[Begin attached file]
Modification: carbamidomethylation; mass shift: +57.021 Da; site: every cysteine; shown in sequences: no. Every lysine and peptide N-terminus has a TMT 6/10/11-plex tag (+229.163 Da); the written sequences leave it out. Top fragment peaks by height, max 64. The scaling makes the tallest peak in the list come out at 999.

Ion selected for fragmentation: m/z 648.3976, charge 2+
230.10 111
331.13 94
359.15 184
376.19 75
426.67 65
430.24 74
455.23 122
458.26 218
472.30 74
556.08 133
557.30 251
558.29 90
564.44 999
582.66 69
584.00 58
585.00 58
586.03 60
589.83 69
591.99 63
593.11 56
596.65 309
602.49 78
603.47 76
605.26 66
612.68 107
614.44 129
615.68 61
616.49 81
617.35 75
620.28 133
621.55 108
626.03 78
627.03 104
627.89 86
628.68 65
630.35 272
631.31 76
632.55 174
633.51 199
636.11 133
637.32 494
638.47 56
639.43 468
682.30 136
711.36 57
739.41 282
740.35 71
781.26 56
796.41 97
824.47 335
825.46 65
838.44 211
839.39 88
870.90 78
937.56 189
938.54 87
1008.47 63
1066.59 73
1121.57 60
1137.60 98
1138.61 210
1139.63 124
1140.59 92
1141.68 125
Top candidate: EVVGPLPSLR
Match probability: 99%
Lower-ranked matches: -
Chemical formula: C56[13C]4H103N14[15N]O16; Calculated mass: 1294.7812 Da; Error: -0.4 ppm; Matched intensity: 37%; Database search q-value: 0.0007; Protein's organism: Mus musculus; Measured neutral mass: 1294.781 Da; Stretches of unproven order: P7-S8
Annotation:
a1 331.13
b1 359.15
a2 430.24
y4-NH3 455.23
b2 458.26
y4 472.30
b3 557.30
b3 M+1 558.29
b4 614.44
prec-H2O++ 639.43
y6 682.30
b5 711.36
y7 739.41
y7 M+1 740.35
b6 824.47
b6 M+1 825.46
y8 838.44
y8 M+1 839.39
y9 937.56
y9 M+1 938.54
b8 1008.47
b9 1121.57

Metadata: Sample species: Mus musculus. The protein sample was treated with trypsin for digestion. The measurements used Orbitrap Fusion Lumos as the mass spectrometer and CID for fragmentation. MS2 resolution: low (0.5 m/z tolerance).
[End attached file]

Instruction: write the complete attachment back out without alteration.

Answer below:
Modification: carbamidomethylation; mass shift: +57.021 Da; site: every cysteine; shown in sequences: no. Every lysine and peptide N-terminus has a TMT 6/10/11-plex tag (+229.163 Da); the written sequences leave it out. Top fragment peaks by height, max 64. The scaling makes the tallest peak in the list come out at 999.

Ion selected for fragmentation: m/z 648.3976, charge 2+
230.10 111
331.13 94
359.15 184
376.19 75
426.67 65
430.24 74
455.23 122
458.26 218
472.30 74
556.08 133
557.30 251
558.29 90
564.44 999
582.66 69
584.00 58
585.00 58
586.03 60
589.83 69
591.99 63
593.11 56
596.65 309
602.49 78
603.47 76
605.26 66
612.68 107
614.44 129
615.68 61
616.49 81
617.35 75
620.28 133
621.55 108
626.03 78
627.03 104
627.89 86
628.68 65
630.35 272
631.31 76
632.55 174
633.51 199
636.11 133
637.32 494
638.47 56
639.43 468
682.30 136
711.36 57
739.41 282
740.35 71
781.26 56
796.41 97
824.47 335
825.46 65
838.44 211
839.39 88
870.90 78
937.56 189
938.54 87
1008.47 63
1066.59 73
1121.57 60
1137.60 98
1138.61 210
1139.63 124
1140.59 92
1141.68 125
Top candidate: EVVGPLPSLR
Match probability: 99%
Lower-ranked matches: -
Chemical formula: C56[13C]4H103N14[15N]O16; Calculated mass: 1294.7812 Da; Error: -0.4 ppm; Matched intensity: 37%; Database search q-value: 0.0007; Protein's organism: Mus musculus; Measured neutral mass: 1294.781 Da; Stretches of unproven order: P7-S8
Annotation:
a1 331.13
b1 359.15
a2 430.24
y4-NH3 455.23
b2 458.26
y4 472.30
b3 557.30
b3 M+1 558.29
b4 614.44
prec-H2O++ 639.43
y6 682.30
b5 711.36
y7 739.41
y7 M+1 740.35
b6 824.47
b6 M+1 825.46
y8 838.44
y8 M+1 839.39
y9 937.56
y9 M+1 938.54
b8 1008.47
b9 1121.57

Metadata: Sample species: Mus musculus. The protein sample was treated with trypsin for digestion. The measurements used Orbitrap Fusion Lumos as the mass spectrometer and CID for fragmentation. MS2 resolution: low (0.5 m/z tolerance).